As sunlight reaches the Earth, some of it reflects off the surface back towards space as infrared radiation, or heat. Greenhouse gases--carbon dioxide, methane, nitrous oxide and ozone--absorb this infrared radiation and trap heat in the atmosphere. However, large concentrations of greenhouse gases in the atmosphere lead to a phenomenon called the greenhouse effect, which results in climate change, a condition characterized by rising temperatures, rising sea levels and changing weather patterns. These environmental results of the greenhouse effect can have a detrimental effect in many areas of your life.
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Rising temperatures have a direct impact on human health. When exposed to high levels of heat, people can suffer from elevated body temperature, heat exhaustion, heat cramps and heat stroke. Trees, grasses, weeds and molds that cause allergic reactions in people thrive in a warmer climate, according to the Environmental Protection Agency, or EPA. In addition, the EPA reports that diseases such as salmonella and cholera, which are transmitted through contaminated food and water, may become more widespread due to flooding. Increased activity among ticks and mosquitoes due to changing temperatures and rain patterns may transmit other illnesses, such as the West Nile virus, malaria and Lyme disease, across a wider area.
The EPA states that changing weather patterns and higher temperatures affect the amount and quality of water resources available for human consumption. Droughts can dry up scarce water resources, a dangerous condition in desert-like regions, such as the Southwestern United States, that have limited water resources. On the other hand, severe storms and flooding can wash chemicals and other contaminants into rivers, streams and lakes, which lowers the quality of the water.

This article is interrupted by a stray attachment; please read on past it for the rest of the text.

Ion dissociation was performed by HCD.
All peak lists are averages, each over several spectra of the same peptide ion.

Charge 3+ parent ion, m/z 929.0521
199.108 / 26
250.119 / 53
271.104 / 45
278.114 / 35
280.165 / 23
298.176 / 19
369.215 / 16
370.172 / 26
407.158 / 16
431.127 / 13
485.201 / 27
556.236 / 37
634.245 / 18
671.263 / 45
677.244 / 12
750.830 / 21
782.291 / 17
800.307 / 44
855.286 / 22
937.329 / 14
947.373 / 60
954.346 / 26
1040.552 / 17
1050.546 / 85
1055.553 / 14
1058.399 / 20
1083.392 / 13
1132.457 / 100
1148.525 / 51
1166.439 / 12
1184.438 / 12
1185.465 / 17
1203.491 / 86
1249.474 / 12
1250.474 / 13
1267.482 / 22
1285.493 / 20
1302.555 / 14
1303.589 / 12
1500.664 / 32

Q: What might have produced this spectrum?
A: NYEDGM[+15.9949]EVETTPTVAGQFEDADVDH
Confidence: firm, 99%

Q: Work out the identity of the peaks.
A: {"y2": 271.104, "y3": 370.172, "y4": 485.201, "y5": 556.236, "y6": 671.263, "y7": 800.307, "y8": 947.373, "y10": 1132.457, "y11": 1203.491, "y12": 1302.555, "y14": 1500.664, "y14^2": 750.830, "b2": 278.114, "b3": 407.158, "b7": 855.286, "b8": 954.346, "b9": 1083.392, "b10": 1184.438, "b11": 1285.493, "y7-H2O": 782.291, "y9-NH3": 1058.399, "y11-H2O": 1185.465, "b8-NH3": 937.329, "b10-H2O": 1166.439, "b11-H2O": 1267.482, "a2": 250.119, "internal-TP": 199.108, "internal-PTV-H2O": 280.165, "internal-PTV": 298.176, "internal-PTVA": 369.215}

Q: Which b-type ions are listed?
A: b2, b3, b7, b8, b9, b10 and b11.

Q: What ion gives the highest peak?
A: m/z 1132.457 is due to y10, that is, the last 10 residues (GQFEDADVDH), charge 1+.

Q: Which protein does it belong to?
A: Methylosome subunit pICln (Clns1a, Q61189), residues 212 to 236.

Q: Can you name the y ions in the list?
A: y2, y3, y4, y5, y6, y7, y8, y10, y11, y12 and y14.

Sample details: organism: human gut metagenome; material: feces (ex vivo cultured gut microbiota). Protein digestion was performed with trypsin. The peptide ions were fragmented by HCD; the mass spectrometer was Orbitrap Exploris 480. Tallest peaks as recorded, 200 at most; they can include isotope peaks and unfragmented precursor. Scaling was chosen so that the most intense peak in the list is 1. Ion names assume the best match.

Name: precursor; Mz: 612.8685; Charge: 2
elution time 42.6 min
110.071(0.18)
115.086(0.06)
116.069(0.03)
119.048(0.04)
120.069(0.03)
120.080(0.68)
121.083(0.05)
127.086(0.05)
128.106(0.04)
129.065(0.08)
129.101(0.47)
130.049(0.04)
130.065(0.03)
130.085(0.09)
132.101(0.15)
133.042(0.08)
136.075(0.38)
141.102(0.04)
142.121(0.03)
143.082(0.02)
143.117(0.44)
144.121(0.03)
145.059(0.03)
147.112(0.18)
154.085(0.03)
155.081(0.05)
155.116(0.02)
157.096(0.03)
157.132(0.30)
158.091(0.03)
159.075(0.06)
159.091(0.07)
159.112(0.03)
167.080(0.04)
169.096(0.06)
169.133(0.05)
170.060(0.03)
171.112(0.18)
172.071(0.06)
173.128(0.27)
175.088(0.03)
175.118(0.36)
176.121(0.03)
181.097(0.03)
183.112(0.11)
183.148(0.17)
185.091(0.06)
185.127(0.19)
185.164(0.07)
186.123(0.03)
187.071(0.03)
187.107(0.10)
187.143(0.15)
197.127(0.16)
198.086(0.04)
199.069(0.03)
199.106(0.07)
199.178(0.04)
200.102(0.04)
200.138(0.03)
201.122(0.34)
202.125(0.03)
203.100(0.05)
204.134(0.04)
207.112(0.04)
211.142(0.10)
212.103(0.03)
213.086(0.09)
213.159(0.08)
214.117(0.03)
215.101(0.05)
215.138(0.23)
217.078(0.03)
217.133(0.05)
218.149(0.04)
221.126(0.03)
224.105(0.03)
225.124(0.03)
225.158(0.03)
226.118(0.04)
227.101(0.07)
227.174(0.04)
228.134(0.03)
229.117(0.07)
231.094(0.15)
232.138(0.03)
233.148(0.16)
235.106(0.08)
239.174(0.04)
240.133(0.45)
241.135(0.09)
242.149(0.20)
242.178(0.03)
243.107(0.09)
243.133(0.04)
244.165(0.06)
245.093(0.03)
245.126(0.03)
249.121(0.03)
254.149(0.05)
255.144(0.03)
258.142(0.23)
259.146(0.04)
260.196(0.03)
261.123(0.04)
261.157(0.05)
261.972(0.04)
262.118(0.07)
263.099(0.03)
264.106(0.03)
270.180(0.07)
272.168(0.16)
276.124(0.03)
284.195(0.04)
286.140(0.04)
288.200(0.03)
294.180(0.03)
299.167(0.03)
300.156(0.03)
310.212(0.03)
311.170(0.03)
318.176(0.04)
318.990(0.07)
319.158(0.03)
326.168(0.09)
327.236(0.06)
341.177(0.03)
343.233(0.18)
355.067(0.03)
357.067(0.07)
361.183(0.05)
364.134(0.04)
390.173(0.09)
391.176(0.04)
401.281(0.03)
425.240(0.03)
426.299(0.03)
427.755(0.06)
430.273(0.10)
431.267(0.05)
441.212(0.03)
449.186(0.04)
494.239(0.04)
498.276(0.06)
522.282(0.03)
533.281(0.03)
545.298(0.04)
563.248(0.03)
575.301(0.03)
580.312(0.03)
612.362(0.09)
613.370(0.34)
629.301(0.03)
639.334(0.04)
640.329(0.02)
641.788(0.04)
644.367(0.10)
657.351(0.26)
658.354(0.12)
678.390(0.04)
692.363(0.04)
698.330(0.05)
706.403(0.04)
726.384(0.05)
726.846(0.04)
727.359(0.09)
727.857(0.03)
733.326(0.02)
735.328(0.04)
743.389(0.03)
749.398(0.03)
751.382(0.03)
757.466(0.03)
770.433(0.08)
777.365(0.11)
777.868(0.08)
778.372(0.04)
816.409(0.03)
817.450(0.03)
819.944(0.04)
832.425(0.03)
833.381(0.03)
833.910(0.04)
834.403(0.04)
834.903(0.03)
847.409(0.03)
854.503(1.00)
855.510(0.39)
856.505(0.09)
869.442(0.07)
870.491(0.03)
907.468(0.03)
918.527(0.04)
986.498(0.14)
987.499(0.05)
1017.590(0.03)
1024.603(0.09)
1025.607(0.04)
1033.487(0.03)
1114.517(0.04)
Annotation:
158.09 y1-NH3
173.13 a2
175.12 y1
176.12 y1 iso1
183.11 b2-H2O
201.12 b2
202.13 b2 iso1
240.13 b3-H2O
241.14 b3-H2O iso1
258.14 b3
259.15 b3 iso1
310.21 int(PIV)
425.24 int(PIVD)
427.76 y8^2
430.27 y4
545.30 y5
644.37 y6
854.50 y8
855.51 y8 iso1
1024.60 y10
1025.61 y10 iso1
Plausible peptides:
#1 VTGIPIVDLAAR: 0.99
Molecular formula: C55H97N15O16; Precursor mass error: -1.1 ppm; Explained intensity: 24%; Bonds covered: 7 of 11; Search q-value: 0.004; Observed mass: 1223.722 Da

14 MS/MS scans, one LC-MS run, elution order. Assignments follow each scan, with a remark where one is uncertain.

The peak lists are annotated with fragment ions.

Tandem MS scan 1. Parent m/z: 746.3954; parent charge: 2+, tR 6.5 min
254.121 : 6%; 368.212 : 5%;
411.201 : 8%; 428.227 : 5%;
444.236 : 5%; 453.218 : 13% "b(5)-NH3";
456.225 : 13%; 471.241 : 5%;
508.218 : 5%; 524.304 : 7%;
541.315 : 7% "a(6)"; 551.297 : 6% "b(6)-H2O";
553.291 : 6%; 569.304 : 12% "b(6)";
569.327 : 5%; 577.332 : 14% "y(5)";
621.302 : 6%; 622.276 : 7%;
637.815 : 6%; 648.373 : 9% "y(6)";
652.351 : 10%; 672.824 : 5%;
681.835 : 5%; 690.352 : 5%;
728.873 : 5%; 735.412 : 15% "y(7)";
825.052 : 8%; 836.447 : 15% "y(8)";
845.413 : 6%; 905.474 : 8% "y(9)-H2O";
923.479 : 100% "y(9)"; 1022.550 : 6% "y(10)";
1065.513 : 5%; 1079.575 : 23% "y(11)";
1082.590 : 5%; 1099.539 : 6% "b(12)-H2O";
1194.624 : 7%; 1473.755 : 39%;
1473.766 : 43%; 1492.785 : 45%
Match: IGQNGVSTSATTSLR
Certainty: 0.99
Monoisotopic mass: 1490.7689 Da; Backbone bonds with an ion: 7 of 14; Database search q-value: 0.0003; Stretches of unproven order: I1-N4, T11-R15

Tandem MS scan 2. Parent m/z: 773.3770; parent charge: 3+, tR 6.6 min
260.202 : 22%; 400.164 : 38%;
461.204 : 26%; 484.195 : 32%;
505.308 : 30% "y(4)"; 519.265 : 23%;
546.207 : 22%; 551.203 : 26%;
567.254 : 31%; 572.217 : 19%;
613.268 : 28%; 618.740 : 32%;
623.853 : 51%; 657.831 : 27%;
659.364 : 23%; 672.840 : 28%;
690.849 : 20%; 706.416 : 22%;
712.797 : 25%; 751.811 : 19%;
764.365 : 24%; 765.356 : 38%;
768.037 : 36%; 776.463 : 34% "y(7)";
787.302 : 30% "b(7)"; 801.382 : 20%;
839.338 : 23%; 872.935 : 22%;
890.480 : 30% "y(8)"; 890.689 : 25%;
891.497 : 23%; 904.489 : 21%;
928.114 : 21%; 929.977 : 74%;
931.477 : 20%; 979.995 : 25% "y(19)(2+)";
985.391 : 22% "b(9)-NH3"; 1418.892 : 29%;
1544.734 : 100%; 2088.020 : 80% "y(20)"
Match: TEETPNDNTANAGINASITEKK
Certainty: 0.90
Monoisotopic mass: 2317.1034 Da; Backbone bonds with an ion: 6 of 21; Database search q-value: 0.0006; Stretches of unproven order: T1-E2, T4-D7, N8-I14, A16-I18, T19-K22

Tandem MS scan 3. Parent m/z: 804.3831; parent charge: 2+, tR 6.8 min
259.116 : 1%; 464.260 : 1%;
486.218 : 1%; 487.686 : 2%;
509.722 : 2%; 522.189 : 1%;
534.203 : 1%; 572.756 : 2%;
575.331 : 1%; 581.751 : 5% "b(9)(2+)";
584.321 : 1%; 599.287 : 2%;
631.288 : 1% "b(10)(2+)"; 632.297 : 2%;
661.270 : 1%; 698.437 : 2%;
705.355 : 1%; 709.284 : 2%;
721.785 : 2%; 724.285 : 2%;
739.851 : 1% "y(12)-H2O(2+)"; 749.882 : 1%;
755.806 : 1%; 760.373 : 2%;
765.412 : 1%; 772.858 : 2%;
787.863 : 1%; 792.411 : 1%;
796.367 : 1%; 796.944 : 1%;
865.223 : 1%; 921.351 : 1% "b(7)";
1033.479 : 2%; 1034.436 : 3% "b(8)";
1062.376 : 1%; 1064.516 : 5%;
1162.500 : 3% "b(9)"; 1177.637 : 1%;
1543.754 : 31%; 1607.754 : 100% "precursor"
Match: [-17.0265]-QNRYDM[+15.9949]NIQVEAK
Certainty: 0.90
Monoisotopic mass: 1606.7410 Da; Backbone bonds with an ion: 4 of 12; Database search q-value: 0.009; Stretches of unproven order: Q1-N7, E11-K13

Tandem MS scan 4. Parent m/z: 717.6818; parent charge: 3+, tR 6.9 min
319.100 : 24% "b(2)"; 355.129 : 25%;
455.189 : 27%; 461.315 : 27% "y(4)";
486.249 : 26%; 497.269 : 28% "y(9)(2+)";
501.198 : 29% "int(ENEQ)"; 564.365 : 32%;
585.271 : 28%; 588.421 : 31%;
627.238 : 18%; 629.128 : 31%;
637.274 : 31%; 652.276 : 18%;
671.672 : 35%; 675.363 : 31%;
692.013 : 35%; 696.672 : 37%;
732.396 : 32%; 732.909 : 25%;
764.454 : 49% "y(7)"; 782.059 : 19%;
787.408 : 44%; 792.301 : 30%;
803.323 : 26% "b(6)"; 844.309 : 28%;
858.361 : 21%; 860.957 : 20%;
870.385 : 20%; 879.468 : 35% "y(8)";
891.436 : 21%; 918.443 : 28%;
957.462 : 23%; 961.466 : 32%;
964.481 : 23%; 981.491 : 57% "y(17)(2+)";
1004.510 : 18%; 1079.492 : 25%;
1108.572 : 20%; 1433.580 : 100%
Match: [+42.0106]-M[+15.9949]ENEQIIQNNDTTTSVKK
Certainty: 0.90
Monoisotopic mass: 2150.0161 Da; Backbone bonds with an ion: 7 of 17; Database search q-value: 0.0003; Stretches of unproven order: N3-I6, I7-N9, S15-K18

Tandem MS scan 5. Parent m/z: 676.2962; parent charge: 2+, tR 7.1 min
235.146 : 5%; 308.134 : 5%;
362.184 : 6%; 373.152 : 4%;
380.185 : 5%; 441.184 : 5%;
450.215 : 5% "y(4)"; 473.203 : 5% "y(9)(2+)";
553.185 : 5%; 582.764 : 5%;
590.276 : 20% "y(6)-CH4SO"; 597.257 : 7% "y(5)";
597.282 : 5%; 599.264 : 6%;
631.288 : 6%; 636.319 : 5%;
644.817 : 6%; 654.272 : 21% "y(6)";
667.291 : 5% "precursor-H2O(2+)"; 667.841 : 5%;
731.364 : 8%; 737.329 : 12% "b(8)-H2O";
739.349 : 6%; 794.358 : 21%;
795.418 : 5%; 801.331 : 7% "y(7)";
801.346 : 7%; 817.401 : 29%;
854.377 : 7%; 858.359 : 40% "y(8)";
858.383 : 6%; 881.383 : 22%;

Higher temperatures have negative effects on crops and livestock. Increasing temperatures in warmer areas of the globe might result in temperatures that are too high for certain crops to grow, according to the EPA. Changing rainfall patterns and more severe storms can also decrease crop yield. These conditions also place stress on livestock, causing animals, such as cattle, to sicken or die. As farmers and ranchers lose crops and livestock, food production will decrease, which can result in famines in some areas of the world.
Rising temperatures require more energy for air conditioning during the summer. According to the EPA, increased use of air conditioning puts a strain on the power plants, transmission grids and distribution systems of power companies as they try to produce enough energy to meet the rising demands. This stress to the energy infrastructure could lead to brownouts or power outages during heat waves. Furthermore, consumers will likely see a rise in their electricity costs during these periods.
The EPA defines an ecosystem as an interdependent system of plants, animals and microorganisms that interact with their physical environment and with each other. The greenhouse effect can significantly alter fragile land and water ecosystems and disrupt life in these regions. As the climate changes in certain regions, some plants and animals may be unable to adapt to these rapid changes and will either die or migrate to more hospitable regions. Thus, some ecosystems could lose entire species.